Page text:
Paintbrush Basics

They help you to convey your artistic vision stroke by stroke.
Learn more below
Paintbrush Basics

Brushes are the basic tools of the trade. They help you to convey your artistic vision stroke by stroke. But not all brushes are made alike; different brushes are suited to different paints and painting techniques. You will want to select your brushes based on the sort of paint you’ll be working with, and then choose bristle tips that suit the effects you want to create.



Bristle composition 

Oil brushes are sturdy, since they are generally used on coarser surfaces. They’re usually made of tough natural fibres that resist to solvents in the paints, such as red sable or hog hair. You may also find some oil brushes with specially made synthetic bristles that are designed not to break down.Acrylic brushes need to be flexible and sensitive. The chemicals in acrylic paints will eataway softer natural hair bristles, so most acrylic brushes are made with synthetics or sturdier naturals such as hog hair. Watercolour brushes must also be flexible. They need to recover their shape easily and retain colour well. They’re made of soft synthetics or soft natural hairs such as sable, and their handles are generally shorter to make it easier to work closer to the surface.

Brush shapes

Here’s a look at the most common shapes of brushes, to help you choose the best one to suit your needs.

Fine arts brushes

  • Flat: A brush with squared-off bristles and a sharp chisel edge. It’s extremely versatile and every painter should have at least one. It can produce broad strokes using the flat side, and thin strokes using the chisel edge. It also works well with fluid colours.
  • Round: A long, full-bristled brush with a pointed tip. Its shape retains plenty of paint and releases it smoothly on the surface; its stroke is easy to control. It’s suitable for blending and stippling techniques, and is versatile enough for a variety of decorative strokes, details and lines.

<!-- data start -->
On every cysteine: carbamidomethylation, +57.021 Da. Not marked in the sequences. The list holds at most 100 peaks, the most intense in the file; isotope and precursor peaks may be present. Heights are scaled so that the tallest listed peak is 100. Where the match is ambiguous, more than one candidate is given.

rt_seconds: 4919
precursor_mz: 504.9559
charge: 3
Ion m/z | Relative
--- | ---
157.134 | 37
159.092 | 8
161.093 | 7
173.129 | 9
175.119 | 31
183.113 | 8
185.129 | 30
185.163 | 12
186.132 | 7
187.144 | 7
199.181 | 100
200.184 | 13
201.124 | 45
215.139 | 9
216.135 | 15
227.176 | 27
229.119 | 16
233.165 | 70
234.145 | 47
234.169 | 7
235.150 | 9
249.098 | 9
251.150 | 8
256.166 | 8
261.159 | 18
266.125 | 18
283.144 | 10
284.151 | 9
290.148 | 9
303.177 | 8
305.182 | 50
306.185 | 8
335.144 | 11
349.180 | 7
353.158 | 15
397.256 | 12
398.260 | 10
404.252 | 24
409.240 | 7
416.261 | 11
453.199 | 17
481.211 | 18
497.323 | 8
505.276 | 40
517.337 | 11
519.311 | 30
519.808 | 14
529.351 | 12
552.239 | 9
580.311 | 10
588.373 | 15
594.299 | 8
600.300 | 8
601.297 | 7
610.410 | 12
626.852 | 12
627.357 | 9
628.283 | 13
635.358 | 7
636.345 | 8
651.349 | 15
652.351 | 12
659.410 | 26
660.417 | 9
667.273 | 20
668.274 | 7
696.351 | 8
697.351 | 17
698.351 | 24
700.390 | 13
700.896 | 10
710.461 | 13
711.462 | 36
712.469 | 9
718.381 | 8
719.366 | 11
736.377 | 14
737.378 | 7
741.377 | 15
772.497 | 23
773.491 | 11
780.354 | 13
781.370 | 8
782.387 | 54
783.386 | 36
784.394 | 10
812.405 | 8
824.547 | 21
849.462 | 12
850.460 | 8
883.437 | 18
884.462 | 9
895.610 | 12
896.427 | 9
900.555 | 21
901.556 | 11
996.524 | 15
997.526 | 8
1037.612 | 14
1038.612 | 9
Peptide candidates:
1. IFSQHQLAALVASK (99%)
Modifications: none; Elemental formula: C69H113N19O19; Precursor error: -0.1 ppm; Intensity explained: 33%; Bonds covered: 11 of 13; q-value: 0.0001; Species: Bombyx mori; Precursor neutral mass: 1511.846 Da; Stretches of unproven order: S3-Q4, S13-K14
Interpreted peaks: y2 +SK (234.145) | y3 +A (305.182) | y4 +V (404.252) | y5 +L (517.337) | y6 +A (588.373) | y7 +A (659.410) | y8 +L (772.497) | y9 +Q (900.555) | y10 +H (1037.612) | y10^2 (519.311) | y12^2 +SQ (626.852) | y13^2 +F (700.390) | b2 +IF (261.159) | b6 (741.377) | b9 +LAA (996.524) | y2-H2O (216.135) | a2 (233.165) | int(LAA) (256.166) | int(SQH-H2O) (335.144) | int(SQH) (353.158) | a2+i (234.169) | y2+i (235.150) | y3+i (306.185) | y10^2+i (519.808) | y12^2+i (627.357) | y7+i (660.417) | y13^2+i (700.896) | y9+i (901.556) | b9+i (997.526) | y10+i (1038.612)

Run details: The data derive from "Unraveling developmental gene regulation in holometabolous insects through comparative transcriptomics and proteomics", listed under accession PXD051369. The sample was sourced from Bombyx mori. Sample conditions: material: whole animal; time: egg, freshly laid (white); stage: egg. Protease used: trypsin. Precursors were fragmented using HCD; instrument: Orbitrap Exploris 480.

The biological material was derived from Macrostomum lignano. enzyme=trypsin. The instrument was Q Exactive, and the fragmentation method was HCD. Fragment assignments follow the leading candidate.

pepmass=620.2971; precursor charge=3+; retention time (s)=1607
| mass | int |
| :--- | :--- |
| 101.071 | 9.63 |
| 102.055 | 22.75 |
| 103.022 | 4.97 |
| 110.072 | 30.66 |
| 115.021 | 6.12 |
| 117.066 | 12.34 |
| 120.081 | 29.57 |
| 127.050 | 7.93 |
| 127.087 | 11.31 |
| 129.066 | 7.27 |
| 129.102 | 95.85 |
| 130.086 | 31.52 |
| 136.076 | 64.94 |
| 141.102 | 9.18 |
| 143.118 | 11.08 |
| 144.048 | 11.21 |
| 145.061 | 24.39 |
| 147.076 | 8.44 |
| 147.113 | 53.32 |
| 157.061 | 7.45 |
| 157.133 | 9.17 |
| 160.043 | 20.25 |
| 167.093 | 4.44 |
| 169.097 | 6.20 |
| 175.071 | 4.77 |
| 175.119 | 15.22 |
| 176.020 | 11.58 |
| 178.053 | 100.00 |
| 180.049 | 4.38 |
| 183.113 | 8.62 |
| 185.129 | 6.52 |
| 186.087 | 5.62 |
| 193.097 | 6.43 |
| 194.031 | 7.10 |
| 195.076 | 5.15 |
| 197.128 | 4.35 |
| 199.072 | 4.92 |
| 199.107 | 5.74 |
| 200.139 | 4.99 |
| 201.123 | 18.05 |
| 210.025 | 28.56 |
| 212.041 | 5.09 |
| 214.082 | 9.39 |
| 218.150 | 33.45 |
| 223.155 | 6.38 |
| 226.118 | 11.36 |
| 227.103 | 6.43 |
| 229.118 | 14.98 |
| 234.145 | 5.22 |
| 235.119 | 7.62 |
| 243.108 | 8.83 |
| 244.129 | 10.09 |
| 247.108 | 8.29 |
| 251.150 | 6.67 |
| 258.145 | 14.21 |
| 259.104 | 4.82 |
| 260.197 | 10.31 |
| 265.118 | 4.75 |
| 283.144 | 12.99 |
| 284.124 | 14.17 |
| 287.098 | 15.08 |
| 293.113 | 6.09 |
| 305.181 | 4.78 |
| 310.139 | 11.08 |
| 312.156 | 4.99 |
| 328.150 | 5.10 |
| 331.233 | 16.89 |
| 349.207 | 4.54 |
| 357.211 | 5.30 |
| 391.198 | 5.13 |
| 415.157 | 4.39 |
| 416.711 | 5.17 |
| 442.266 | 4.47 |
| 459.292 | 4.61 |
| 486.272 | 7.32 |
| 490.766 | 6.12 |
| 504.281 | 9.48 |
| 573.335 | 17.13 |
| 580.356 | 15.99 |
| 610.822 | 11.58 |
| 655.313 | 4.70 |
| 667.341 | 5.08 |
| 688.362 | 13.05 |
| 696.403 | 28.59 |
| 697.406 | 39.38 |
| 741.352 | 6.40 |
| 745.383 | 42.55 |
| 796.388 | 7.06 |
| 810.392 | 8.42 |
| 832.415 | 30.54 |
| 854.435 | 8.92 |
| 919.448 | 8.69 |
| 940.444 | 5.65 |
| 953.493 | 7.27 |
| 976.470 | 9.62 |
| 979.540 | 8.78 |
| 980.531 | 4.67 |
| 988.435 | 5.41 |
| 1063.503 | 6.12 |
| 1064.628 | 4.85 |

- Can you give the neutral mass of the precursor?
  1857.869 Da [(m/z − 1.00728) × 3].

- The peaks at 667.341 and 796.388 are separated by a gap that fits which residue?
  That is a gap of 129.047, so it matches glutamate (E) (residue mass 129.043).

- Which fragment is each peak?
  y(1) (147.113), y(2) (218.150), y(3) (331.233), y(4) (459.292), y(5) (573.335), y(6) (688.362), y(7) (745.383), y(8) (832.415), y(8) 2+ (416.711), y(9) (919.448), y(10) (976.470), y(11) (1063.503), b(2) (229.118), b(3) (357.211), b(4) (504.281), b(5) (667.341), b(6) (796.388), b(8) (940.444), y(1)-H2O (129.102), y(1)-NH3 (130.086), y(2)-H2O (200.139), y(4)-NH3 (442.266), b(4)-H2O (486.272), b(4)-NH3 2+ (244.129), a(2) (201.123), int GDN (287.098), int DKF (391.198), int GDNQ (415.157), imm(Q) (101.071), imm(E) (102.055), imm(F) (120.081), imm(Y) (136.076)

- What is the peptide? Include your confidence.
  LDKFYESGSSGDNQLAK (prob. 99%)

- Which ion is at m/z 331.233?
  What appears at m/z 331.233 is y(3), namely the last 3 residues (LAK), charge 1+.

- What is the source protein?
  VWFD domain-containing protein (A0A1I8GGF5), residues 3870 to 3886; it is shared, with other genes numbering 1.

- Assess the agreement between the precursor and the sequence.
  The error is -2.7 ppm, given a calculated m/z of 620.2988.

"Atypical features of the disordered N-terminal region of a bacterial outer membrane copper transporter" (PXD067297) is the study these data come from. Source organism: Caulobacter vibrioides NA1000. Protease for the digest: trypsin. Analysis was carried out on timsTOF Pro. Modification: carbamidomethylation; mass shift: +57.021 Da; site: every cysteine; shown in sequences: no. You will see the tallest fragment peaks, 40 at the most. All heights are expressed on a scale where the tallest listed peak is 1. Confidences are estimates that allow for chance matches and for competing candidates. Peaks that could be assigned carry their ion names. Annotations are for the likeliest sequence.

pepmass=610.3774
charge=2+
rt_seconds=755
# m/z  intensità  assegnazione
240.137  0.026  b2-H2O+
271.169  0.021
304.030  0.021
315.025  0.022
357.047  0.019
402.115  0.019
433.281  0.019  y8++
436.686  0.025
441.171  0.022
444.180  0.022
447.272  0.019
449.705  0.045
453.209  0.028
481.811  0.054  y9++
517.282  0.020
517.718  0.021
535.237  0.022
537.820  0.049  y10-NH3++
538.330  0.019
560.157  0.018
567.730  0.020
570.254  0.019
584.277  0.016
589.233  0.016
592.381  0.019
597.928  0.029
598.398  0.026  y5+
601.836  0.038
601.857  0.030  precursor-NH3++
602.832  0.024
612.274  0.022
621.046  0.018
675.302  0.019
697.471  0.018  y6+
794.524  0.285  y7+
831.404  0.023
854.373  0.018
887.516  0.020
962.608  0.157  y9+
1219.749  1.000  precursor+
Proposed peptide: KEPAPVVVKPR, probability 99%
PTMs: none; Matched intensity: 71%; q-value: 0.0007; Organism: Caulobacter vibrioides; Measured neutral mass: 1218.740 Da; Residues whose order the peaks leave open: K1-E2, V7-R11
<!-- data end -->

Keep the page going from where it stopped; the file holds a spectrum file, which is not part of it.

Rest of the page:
• Bright: Similar to the flat brush with shorter bristles, it is sometimes called short flat or “chisel blender. The stiffer bristles make it particularly well suited for texture effects and rough blending.
  • Filbert: Similar to a flat brush, the filbert has a rounded chisel edge. It can create broad strokes or thin lines, and is perfect for the curved contoursoften required in portraiture. It also works well for applying very thick coats of paint and foliage.
  • Angular or chiselled: A flat brush with bristle tips cut at an angle. It’s particularly suited to angled strokes, intricate details and painting in small corners as well as blending.
  • Fan blender: Extremely versatile, the Fan is used for blending, softening edges and stippling. It’s excellent for painting patterns like grass, water, clouds and feathers.
  • Liner brush or pointed rigger: A narrow, finely pointed brush with thin bristles. It’s often used foroutlines and scrollwork because it produces extra-thin lines and works well for very fine details. It’s often a preferred choice for painting petals and flowers.
  • Script brush: Similar to a liner brush, a script brush produces long, fine line strokes without running out of colour.


Decorative art brushes:

Most fine art brushes can be used for decorative art as well. However, brushes made specifically for decorative art tend to have shorter handles to simplify close-up detail work. Also, manufacturers that make brushes for decorative art often add specialty tips to their lines to appeal to artists who want to easily create specific patterns or effects .

  • Deerfoot: A round brush with short, stiff bristles cut at an angle. It’s ideal for stippling and texture work such as fur and foliage.
  • Comb, rake or tooth brush: A round brush with short, stiff bristles cut at an angle. It’s ideal for stippling and texture work such as fur and foliage.
  • Wave brush: Similar to a bright brush, its wave tip helps when painting irregular details and shading.
  • Shader: A good choice for backgrounds, sharp edges, and blending. It can be loaded with two different colours on each of its sides.
  • Dagger stripper: A flat brush with long bristles cut in an oval shape. It works well for long ribbon strokes, which can be produced by slowly turning the brush. Perfect for painting leaves and stems.
  • Whale: The whale brush is like a flat brush with a V-shaped cut in the bristles. As a result, the pointed ends can be used separately, or the whole brush tip can be used for v-shapes or dovetail patterns.